Selling Limited Edition Prints – Take a Clue from Ferrari
Many successful print artists have established collector societies to foster goodwill and sales among their most devoted fans. Here is a suggestion how you might apply Ferrari’s limited edition concept in your own business.
I have long championed against the idea of using limited editions as a marketing tool for digital fine art reproductions, aka Giclées, for a variety of reasons. If you are interested to learn why I have this position, reading these posts will tell you:
- Creating Collectible Value in Open Editions
- Cooking Ham and Limited Editions — Is it time to stop limiting editions of giclées and offset prints?
- The Double Entendre of the Artist Selling Out
- The Secondary Art Market – Bev Doolittle's Beyond Negotiations Sold Out & The Lunacy of Limited Edition Giclees
There are many facets to the idea of not limiting editions. In a nutshell, by artificially limiting something that can be easily, endlessly, perfectly and affordably reproduced makes the scarcity argument specious to some extent. When you see artists creating numerous limited editions of the same image, it begs the question of what is limited. Most importantly, why cap the income by limiting images that might otherwise potentially sell well for decades? It can, in the long term, be a very costly proposition for the entire distribution chain including artists, publishers, galleries, dealers and printers.
Having forcibly made that argument for many years, I find no dichotomy in saying there can be a place for limited editions. An example would be a small run of 100-150 prints offered only in one size and one substrate. This is, of course, my opinion and you are free and encouraged to challenge it hear.
The Early to Rise newsletter which, amongst its onslaught of marketing for its wide variety of "how-to" courses, occasionally offers real gems of insight and inspiration. Such was the case with its recent email newsletter titled, Why Scarcity Triggers Sales.
Before you jump to a conclusion on the strength of the title that it champions the idea of limited edition giclées, read this portion of the article:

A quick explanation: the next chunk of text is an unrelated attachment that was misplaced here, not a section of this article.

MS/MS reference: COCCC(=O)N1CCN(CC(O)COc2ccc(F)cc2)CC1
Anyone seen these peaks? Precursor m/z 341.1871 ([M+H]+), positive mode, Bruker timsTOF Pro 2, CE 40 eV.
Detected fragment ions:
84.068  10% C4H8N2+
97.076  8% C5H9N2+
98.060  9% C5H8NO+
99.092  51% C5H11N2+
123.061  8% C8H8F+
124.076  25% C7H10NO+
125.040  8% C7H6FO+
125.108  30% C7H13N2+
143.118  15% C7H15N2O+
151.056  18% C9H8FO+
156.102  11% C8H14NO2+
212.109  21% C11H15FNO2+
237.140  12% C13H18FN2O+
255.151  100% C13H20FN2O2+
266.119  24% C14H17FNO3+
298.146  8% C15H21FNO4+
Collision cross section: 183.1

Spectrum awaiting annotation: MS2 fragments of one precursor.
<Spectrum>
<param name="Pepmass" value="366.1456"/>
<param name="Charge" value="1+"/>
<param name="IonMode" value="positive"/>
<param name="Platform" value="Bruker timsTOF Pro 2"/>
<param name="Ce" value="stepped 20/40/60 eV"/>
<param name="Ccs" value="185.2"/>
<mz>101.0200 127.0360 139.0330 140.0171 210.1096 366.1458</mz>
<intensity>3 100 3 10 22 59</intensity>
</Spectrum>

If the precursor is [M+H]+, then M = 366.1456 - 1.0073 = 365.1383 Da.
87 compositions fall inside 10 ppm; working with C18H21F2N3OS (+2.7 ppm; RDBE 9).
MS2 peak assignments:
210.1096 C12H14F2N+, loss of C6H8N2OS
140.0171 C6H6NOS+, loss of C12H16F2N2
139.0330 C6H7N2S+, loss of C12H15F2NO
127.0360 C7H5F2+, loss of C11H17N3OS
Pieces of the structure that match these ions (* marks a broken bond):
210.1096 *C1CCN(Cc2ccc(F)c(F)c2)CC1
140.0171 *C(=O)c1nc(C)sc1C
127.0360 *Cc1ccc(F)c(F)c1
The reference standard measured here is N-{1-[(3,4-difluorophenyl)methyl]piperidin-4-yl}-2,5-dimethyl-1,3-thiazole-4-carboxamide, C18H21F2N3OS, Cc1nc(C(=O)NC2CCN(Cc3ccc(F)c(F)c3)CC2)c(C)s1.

I think verisimilitude – the appearance of truth – is the key to making scarcity work for your business. E-books don’t have it. You can say you’ll sell only 500 copies of your e-book, but there’s no "appearance of truth" in that. An e-book is just bits and bytes, so why would it be truly limited? I’ve seen some marketers use scarcity ploys that had me wondering if they really expected their customers to believe what they were saying. If your customers question your credibility… you’re done for.
Yes, I agree giclée in nearly all cases will have more intrinsic value than ebooks are are far more complicated to create. But, today's informed consumers know they are digital artifacts made with bits and bytes, and as such making the argument for them being scarce is difficult at best. At the end of the day, I believe those predisposed to buy giclées are willing to purchase the work at fair prices based on purely on they want to live with it and enjoy it in their homes or businesses and the fact a piece is limited would be far down the list on their criteria for buying.
Still, Yanik Silver's ETR article offers an intriguing idea. In talking about the $600,000 Enzo, which is rarest of rare Ferraris, and which also is admittedly a very long stretch to digital prints. Silver points out the vehicles are strictly limited to a very small number (399) which automatically makes them rare. By only offering the cars to those buyers with a history of owning 3 or more Ferraris, it creates an exclusive club of potential buyers. Those who have the means and love Ferraris undoubtedly and eagerly lined up to be chosen to purchase an Enzo.
The suggestion here is to create a truly limited low number edition of a desirable piece not previously offered in print. Make the requirement that in order to have a chance to purchase the limited edition a buyer would have to have previously purchased three other pieces from your line. Many successful print artists have established collector societies that offer perks to loyal customers. A well executed plan around this idea just might be the start of something like that for your career.
I'm not going to make this post a tome with all kinds of suggestions on how to implement the idea. It's merely a suggestion for your consider how you might incorporate such a successful concept into your marketing. I realize with multiple distribution channels such as galleries, online sites, shows, direct sales and your own e-commerce efforts, it will be a challenge. But, I nevertheless believe if you are intrigued and motivated by the idea, you'll find a great creative way to make use of it.